A new open source Intrusion Detection System (IDS) effort is officially getting underway on Nov. 5 with the launch of the OPNids project.
The OPNids effort is being led by threat hunting firm Counterflow AI and security appliance provider Deciso, which also leads the Opensense security platform project. OPNids is built on top of the open source Suricata IDS, providing a new layer of machine learning based intelligence to help improve incident response and threat hunting activities.
“We created a pipeline that will actually take the Suricata logs lots and analyze the packets to provide context around any alerts,” Randy Caldejon, CEO and co-founder of Counterflow AI, told eWEEK. “We like to call this alert triage, it’s like taking it to the last mile of what the analysts would do anyhow, because typically when there’s an alert, they they want some context.”
The Suricata project itself first got started in 2009 by the Open Information Security Foundation, as an alternative open source option to the Snort IDS that was already in market.
“What we’re doing with the machine learning is taking advantage of the data that is flowing at line rates from Suricata and rather than just storing the data to disk we figured we should analyze the data while it’s in motion,” he said. “What we have is not one single model, we built an agent so analysts can write their own scripts.”
How It Works
At the core of OPNids is the DragonFly Machine Learning Engine (MLE) which uses a streaming data analytics model to ingest line rate network data from Suricata.
“Most machine learning techniques are what are traditionally known as batch techniques, where you get a big pool of data offline and you apply a sophisticated algorithm onto that,” Andrew Fast, Chief Data Scientist at CounterFlow AI, told eWEEK. “We are taking a different approach, with streaming analytics, which is a newer branch of machine learning that is not as widely used.”
Fast explained that with streaming analytics rather than looking at a collected pool of data, the DragonFly MLE is collecting statistics and making decisions as the data flows through the IDS. Fast added that the DragonFly MLE can also support offline training and then online scoring at wire speed. With machine learning, training is what is used to help tune a model, while scoring is the output of the model.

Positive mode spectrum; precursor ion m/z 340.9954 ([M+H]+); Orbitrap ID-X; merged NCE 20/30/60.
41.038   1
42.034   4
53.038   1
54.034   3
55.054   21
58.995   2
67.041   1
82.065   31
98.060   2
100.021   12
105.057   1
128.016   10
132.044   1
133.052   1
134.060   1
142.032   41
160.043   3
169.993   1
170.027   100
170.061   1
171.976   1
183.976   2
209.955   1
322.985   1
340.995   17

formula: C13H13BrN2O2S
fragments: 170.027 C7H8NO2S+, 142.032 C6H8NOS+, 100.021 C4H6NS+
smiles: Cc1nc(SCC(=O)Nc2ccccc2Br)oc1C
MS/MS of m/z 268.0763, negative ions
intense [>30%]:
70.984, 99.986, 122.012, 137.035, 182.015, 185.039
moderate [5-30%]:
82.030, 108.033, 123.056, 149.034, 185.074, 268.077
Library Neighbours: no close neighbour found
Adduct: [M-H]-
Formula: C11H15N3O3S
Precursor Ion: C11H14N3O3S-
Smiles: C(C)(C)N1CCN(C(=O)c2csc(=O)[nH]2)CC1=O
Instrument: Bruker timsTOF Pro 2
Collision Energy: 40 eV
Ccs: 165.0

Caldejon added that OPNids can also enable post-processing of data for additional analysis as well, with an approach known as Filebeat, which is commonly used in the Elastic Stack. As such, OPNids data can be forwarded to an Elastic search engine for additional analysis. Apache Kafka streaming is also supported, as is syslog for general log capabilities.
Moving forward, Caldejon said the plan is to also integrate OPNids with threat intelligence gateway capabilities, taking in third party threat data as a factor that helps the MLE to make decisions.
Alongside the open source effort, there is also a commercially supported version of OPNids in the works. The commercial version has a hardware edition where software is all pre-loaded and integrated. Additionally, Caldejon said that the Pro edition of OPNids will include a packet caching capability. Caldejon explained that the packet caching capability will take network packets and write them to disk, saving the PCAP (packet capture) for additional offline analysis.
Both the Pro and standard editions of OPNids are fully bundled application images including the MLE and Suricata. Caldejon said that a users could download and get the system running within 10 minutes.
“It’s got Suricata, it’s got the MLE and it has a nice UI [User Interface], so even unsophisticated users can manage the technology,” Caldejon said. “Typically a lot of open source projects are all CLI [Command Line Interface] and expect people to be experts at the command line, but we wanted to make this accessible to data scientists as well and they usually don’t have those skills, so yeah OPNids is a one stop shop, everything is bundled.”
Sean Michael Kerner is a senior editor at eWEEK and InternetNews.com. Follow him on Twitter @TechJournalist.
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